Such BYOD 2.0 devices are being used in patient support programs and are starting to be used in Phase III trials to collect exploratory endpoints. Eventually, we expect that these tools will be accepted as valid instruments for collecting primary and secondary endpoints.

Conversational Interfaces

Conversational interfaces are expected to become the most common form of our interaction with technology; Comscore predicts that by 2020, half of all online searches will be voice-activated.[ii] Smart speakers, such as Echo from Amazon, can be viewed as advanced forms of Interactive Voice Response (IVR) systems and are tapping the power of artificial intelligence, voice recognition, natural language processing, and speech synthesis to build out conversations.

It’s not hard to imagine how voice assistants may be put to use in remote research. A voice assistant that’s been interacting with a patient all day could, at the appointed time, announce “It’s time to record your blood pressure.” Thus prompted, the patient would take his or her blood pressure using a monitor and read out the results to the voice assistant. The program would then automatically transmit the results to the trial’s electronic data capture (EDC) system.

“Both wearable and external devices may prove to be more objective and robust than other performance measures”

Wearables and External Devices

Wearable devices and sensors, including activity monitors, pulse oximeters and  heart-rate monitors, as well as external devices – those that are physically separate from the user, including movement detection cameras, weighing scales, and digital spirometers ─ are possible sources of clinical trial or post-approval data, and may prove to be more objective and robust than other performance measures. For example, the European Federation of Pharmaceutical Industries and Associations (EFPIA) is exploring activity monitors for evaluating impairment in patients with Parkinson’s Disease (rather than the standard six-minute-walk distance test) 3. The hypothesis is that an activity monitor will give a clearer and more objective view of a patient’s gait than an investigator’s observation.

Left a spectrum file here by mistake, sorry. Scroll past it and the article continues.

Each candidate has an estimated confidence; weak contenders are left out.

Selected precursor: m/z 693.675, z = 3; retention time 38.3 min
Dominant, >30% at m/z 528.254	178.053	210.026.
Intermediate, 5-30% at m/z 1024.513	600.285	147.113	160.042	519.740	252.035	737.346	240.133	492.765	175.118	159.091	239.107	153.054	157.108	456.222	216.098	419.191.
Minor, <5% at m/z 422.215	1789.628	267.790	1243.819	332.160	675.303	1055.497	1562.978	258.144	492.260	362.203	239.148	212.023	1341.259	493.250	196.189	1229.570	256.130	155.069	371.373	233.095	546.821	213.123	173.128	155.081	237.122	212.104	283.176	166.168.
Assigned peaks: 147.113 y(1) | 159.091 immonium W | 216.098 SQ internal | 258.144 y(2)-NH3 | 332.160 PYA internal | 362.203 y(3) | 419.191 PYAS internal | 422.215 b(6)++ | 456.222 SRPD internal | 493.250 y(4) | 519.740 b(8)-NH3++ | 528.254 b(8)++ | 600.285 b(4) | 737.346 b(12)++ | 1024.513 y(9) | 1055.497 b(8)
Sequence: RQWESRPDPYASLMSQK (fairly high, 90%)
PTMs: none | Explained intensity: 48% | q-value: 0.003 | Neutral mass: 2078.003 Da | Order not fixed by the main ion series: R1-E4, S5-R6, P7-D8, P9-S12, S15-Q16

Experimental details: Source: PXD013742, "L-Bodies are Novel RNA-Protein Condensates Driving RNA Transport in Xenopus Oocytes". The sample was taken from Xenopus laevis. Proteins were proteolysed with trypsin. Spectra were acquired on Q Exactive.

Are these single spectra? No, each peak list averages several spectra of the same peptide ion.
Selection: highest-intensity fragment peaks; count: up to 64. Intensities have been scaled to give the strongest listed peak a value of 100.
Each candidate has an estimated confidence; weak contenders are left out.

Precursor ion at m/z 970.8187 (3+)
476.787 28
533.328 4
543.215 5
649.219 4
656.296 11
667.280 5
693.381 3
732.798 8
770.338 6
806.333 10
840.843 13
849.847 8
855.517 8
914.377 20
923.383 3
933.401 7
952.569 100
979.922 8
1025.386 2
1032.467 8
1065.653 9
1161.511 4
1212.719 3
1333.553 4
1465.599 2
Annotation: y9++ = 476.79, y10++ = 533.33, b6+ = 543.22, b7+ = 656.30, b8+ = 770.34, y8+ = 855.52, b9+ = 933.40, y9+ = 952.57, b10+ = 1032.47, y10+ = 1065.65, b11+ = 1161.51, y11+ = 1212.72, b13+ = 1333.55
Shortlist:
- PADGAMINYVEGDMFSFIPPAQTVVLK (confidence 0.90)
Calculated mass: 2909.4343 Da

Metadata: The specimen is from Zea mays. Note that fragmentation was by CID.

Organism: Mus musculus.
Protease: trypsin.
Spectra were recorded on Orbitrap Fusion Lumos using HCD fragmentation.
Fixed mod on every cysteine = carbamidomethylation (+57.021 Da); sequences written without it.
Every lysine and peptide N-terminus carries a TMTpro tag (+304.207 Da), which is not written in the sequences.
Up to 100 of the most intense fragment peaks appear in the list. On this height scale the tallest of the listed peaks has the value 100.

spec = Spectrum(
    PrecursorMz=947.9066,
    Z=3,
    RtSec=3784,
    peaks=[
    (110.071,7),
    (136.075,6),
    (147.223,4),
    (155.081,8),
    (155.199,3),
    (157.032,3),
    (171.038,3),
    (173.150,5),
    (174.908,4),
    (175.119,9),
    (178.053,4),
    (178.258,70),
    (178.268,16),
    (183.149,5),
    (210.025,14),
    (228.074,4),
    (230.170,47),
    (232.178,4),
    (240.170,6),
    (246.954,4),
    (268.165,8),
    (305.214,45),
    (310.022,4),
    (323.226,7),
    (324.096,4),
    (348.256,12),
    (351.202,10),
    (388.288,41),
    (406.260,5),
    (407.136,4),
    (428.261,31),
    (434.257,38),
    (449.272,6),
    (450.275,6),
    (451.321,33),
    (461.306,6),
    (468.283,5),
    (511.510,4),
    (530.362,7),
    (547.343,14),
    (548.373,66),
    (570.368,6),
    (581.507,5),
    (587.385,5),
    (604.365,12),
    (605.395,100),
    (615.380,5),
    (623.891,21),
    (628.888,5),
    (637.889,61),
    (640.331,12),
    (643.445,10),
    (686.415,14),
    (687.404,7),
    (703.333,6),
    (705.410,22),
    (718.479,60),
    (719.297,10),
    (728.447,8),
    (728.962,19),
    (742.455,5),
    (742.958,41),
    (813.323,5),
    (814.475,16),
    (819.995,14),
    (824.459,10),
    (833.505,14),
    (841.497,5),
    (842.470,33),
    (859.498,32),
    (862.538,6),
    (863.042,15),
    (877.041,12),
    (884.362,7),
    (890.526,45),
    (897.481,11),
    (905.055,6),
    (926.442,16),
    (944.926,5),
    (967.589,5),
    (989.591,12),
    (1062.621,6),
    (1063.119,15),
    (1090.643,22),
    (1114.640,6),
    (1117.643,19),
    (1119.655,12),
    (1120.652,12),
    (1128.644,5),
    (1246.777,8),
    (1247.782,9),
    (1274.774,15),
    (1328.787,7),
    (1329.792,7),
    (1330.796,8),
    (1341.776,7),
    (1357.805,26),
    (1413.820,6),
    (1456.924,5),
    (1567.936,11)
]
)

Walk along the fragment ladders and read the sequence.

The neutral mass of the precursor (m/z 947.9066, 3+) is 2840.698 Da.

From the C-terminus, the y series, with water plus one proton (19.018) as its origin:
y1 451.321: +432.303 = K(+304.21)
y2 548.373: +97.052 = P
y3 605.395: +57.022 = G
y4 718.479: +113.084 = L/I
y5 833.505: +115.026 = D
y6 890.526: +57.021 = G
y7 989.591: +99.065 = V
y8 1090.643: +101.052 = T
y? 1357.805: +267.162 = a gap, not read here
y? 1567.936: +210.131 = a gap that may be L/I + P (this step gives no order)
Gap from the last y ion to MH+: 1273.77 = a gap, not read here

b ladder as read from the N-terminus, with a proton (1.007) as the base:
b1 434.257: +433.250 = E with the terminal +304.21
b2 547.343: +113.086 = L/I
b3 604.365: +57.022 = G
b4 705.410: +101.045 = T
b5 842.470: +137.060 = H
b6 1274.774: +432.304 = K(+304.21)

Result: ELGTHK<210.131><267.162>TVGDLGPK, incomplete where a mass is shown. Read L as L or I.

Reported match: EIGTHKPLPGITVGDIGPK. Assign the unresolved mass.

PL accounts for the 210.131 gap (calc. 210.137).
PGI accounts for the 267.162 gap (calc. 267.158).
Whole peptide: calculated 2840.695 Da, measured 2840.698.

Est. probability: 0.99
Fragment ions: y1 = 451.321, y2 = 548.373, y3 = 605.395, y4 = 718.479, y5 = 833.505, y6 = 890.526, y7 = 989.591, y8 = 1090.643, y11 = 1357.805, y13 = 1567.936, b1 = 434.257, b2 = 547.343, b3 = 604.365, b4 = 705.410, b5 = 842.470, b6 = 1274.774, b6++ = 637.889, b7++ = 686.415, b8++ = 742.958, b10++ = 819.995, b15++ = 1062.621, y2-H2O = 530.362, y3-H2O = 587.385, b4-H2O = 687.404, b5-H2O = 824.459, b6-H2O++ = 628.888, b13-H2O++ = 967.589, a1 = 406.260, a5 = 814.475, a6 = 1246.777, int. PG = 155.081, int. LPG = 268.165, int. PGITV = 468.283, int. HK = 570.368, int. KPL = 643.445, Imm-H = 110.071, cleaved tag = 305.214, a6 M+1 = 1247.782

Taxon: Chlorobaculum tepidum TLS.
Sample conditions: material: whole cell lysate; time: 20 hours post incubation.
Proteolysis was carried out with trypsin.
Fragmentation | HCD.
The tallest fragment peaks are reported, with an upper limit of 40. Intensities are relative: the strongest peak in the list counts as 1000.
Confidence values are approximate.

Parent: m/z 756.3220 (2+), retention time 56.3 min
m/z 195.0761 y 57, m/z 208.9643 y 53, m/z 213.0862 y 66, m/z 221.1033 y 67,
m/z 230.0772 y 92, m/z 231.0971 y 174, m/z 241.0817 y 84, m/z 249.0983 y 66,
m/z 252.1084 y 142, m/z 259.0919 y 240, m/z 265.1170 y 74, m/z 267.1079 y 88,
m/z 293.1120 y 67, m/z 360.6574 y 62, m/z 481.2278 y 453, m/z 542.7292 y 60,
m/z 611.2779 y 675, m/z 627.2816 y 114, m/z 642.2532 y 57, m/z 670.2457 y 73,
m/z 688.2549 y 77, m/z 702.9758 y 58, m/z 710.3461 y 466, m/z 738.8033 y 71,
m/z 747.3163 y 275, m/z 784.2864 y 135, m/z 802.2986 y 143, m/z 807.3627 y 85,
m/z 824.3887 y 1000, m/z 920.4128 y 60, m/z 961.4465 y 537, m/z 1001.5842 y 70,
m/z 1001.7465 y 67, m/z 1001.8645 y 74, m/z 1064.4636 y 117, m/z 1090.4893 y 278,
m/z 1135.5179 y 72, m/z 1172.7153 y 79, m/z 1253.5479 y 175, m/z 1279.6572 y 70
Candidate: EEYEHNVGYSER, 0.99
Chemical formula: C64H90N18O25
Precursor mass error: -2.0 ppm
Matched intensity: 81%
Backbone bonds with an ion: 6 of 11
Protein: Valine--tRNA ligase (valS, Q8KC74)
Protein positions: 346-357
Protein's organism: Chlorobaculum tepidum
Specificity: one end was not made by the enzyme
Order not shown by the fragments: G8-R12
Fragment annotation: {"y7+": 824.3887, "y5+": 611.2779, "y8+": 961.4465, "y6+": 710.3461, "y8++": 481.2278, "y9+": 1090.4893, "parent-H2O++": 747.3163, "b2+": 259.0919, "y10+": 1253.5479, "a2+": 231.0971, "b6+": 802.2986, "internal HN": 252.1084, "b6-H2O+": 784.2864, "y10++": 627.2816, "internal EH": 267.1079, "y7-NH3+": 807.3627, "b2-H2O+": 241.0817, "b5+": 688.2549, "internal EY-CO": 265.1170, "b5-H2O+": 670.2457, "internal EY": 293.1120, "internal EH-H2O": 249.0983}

BYOD 2.0 technology makes data reporting much more accessible for patients, and it’s a very natural process that fits seamlessly into a patient’s day. Objective readouts from BYOD 2.0 devices can also be synced with electronic patient diaries to give a broad picture of the patient’s life and to understand the link between the BYOD 2.0 data and more subjective measures that patients report via diaries.

Capture more objective data through BYOD wearable and external devices.


Chris Watson, PhD is the Director of Product Strategy, Digital Patient at ERT.



  1. Lamberti, Mary Jo, Moskowitz, Jesse, and Getz, Ken, “Tufts CSDD Study of ePRO Usage in Clinical Trials,” June 2014.
  2. Olson, Christi, “Just say it: The future of search is voice and personal assistants,” Campaign, April 25, 2016.
  1. Lamberti, Mary Jo, Moskowitz, Jesse, and Getz, Ken, “Tufts CSDD Study of ePRO Usage in Clinical Trials,” June 2014.
  2. Olson, Christi, “Just say it: The future of search is voice and personal assistants,” Campaign, April 25, 2016.